Another concern that many nutritionists note (but proper juicers discount) is the added sugar content of many juices you buy at the grocery store or at chains like Jamba Juice. Local juice bar owners such as O'Brien are quick to point out that their products contain no added sugar -- only the sugars that are naturally occurring in the fruits and vegetables. If you're buying juice from the grocery store, be careful to read the ingredients and make sure that sugar hasn't been added to the product. At places like Juice Girl and Big and Juicy Juice Bar, though, you can see the produce going right into the juicer and coming out straight into your cup. Nothing extra added.

Unless, of course, you want that.

"When you do a cleanse, you're not going to get fiber, so we add a couple of smoothies with kale and chia seeds and hemp seeds so you're still getting filling fiber," says Hawkins, and O'Brien also notes that she serves smoothies that contain nuts, fat, protein and fiber from whole fruit.

One of the benefits of eating whole fruit over drinking juice is the fiber, but it's also somewhat psychological, according to Hernandez.

"When you drink your calories, you have a tendency to not be as full, versus when you're eating and crunching and chewing," she says. "It triggers in your mind that you're eating, and you'll end up fuller because it takes your body longer to digest."

To combat the mental need to chew to be full, O'Brien advocates "chewing your juice." No, really.

"It's this funny thing we say in the juicing world," O'Brien explains. "Don't drink it like water. Chew your juice! Swish it around in your mouth a little."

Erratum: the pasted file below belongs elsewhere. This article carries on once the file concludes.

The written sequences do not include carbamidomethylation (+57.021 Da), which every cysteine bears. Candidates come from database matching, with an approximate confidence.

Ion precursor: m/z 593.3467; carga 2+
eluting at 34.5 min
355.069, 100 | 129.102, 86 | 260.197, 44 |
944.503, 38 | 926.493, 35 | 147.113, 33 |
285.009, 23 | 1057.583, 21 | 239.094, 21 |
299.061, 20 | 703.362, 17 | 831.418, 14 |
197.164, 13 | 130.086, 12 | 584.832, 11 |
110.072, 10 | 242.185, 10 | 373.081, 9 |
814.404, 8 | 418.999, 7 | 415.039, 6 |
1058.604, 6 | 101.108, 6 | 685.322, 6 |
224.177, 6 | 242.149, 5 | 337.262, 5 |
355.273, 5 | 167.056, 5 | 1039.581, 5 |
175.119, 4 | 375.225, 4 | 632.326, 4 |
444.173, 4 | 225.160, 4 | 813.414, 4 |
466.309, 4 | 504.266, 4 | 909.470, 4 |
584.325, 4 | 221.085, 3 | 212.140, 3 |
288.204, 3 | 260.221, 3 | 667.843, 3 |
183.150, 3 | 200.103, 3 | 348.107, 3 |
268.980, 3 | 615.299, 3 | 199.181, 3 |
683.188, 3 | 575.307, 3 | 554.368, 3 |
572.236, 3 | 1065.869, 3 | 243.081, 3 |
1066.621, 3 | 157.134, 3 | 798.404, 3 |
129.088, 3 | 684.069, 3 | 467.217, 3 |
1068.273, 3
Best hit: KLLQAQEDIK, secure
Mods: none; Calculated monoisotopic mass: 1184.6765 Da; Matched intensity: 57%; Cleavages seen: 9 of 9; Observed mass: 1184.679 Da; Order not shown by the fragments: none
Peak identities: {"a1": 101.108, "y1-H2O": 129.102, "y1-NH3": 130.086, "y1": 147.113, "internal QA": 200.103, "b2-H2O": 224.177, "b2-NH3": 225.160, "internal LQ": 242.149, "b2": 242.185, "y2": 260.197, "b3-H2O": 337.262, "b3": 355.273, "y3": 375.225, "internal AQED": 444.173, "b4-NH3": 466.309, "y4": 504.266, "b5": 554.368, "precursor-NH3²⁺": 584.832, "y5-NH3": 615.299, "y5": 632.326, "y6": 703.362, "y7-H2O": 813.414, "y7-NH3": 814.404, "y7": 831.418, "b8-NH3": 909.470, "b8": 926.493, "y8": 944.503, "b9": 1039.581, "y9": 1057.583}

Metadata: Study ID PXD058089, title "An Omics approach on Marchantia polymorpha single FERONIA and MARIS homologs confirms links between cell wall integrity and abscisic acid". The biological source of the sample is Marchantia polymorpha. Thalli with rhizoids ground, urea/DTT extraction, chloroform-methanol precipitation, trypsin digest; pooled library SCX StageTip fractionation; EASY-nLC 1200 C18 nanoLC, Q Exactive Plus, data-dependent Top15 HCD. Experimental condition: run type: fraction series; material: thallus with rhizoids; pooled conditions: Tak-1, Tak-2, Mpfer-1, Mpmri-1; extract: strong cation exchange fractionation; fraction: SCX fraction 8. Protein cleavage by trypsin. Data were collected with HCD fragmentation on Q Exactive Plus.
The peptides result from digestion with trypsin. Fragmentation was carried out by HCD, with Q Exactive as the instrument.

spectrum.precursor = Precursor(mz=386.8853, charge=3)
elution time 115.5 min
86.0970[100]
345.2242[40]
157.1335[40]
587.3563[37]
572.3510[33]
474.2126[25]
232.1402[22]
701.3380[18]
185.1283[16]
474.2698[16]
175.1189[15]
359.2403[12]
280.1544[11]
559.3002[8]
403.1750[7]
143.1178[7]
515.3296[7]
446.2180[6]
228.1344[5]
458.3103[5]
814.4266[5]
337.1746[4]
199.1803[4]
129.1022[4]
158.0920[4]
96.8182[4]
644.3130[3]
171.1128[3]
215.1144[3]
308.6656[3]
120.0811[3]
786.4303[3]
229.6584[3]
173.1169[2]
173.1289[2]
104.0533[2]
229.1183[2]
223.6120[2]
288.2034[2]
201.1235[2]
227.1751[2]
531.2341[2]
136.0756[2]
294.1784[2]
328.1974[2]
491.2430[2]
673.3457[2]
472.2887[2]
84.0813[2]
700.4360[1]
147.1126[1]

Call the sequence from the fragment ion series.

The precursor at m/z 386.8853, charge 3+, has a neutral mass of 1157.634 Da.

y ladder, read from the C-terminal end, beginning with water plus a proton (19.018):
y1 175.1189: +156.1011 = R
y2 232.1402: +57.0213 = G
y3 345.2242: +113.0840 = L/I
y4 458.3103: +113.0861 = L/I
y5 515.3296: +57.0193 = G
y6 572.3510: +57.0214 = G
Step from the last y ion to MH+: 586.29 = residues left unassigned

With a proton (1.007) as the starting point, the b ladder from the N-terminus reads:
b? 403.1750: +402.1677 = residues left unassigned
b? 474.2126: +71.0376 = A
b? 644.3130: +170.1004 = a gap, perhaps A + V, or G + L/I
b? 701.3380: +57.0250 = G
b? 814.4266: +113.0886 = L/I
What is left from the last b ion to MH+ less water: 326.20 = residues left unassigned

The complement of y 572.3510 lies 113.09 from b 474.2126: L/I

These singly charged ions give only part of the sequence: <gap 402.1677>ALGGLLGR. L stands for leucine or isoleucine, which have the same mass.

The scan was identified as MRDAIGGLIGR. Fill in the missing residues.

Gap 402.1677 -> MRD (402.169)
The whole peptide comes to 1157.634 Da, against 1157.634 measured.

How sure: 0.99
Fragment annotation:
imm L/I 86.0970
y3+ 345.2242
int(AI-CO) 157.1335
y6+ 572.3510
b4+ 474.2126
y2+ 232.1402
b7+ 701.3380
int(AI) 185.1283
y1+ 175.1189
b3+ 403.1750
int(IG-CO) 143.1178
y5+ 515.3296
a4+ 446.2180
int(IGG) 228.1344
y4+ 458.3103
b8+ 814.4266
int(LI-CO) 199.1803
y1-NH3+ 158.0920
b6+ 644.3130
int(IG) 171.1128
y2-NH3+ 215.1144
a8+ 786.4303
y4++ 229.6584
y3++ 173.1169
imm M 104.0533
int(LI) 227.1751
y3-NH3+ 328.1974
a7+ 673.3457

Though juice may not fill you up quite like a meal (or any form of solid food), people are flocking to juice bars because they see them as weight-loss tools. Movie stars gush about how great juice cleanses are for dropping ten pounds before an awards show, and the whole idea of drinking juice only seems like it would help the fat melt right off.

And it does. For a little while.

"No one was doing juice cleanses here, so I did it," says Hawkins, who provides guided juice cleanses for $60 to $75 per day, depending on how many bottles of juice you want.

Hawkins acknowledges that she does juice cleanses herself from time to time, just to reset her body and feel healthier, as does O'Brien. Dietitian Sharma says that cleanses can be a great thing -- depending on their purpose.

"The only thing I don't recommend is using juice as a weight-loss tool," she says. "A lot of people use it as a weight-loss plan, but then you're going to put the weight right back on. It does clean out your system, but you can get the same effect by drinking a glass of juice a couple of days a week. You really don't need to go on a three-day cleansing fast."

Hernandez agrees: "A lot of people are drinking their calories thinking it's a good way to lose weight. But it's just not."

So, should you juice?

Sure, in moderation.

Sharma commends juicing for being an interesting alternative to eating sometimes boring fruits and vegetables, and Hawkins thinks juicing is just the beginning of a healthier revolution in Houston.

"I think there will be more juice bars in Houston in the future," Hawkins says. "In the next five years, people aren't going to be taking a coffee break, they'll be taking a juice break."

Starbucks, you've been warned.